SP 500 Earnings: 2024: Will Actual Q4 ’23 SP 500 EPS Match 2023’s “Upside Surprises” ?

The IBES data by Refinitiv data, meaning the “This Week in Earnings” or the “Earnings Scorecard” reports were never sent out to subscribers last week, which may have been by design, since almost no companies reported earnings last week, hence, this blog is using the 12/22/23 data and carrying it forward one week to 12/29/23 for readers to peruse. (Funny, the Refinitiv invoice for providing this data shows up the first day of every January, April, July and October at 7:30 am in my email inbox, just like clockwork. At least a few weekends a year, the sending of the actual subscription isn’t as big a priority as the invoice appears to be.)

Anyway, hate to start 2024 with a gripe.

SP 500 Earnings data: 

  • The forward 4-quarter estimate (FFQE) ended 2023 at $234.60, versus the $235.77 from mid-Dec ’23;
  • The PE on the forward estimate is 20.3x versus the 20x from mid-December ’23;
  • The SP 500 earnings yield (EY) has settled the last three weeks at 5% or lower. With the SP 500 rally from September 29th, where the EY settled at 5.43%, the earnings yield has fallen 10 of the last 14 weeks;
  • The 3rd quarter, 2023 EPS estimate ended at $58.40 versus the 9/29/23 value of $55.92, with actual growth of +7.5% versus the +1.9% growth expected on 9/29/23;
  • The 4th quarter 2023 EPS estimate has fallen from $58.14 to $54.69 since 9/29/23, while the growth rate has fallen from an expected +12.7% to an expected +5.2%;
  • To be frank with readers, that’s a sharp decline in the coming earnings quarter’s expected growth BUT, most earnings data services aren’t telling you that the jump to +7.5% from +1.9% in Q3 “actual” EPS is also a bigger-than-expected “upside surprise” for this past quarter;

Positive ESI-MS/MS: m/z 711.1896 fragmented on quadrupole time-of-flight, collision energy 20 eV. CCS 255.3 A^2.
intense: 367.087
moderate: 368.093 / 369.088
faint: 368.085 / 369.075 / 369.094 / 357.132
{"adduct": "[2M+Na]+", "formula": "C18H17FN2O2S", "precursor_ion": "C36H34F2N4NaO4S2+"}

Just one thought on the earnings yield and expected Q4 ’23 earnings: a stronger-than-expected 4th quarter ’23 SP 500 EPS, with big “upside surprises” likely means a decent US economy, (depending on the sector), and could have implications for Fed easing in March ’24.

Here’s the actual “upside surprise” for SP 500 EPS the last 8 quarters:

  • Q4 ’23: unknown – Q4 ’23 earnings start January 12th, 2024;
  • Q3 ’23: +7% (would still like to see the year-end 12/29/23 report, but 7% is roughly accurate for Q3);
  • Q2 ’23: +7.9%
  • Q1 ’23: +6.8%
  • Q4 ’22: 1%
  • Q3 ’22: 3.4%
  • Q2 ’22: +5.5%
  • Q1 ’22: 7%

Note how 2022’s upside surprise became less and less robust as we moved through the year and the Fed raised interest rates.

Economic data: 

The first week of the new year will be all about employment and jobs data.

  • Wednesday, Jan 3 ’24; JOLTS update, which has been showing fewer jobs open as we moved into the back half of ’23;
  • Thursday, Jan 4 ’24: we see both the ADP and jobless claims data.
  • Friday, Jan 5 ’24: we see the December ’23 nonfarm payroll report with Briefing.com expecting 162,000 in net, new, jobs created in the month, and private payroll growth of 132,000.

When I started in the business in the early 1990’s, JOLTS and ADP weren’t around back then, so younger readers and investors get a wider perspective on US jobs data in the last 10 – 20 years, thanks to the newer reports. The problem is or was the jobs data, like the GDP report, is subject to such material revisions in following months, you can be right on the over / under and the market, and yet you might not find that out for a few months, and the market reaction (stocks and bonds) will typically follow the headline numbers, while the revisions get far less discussion.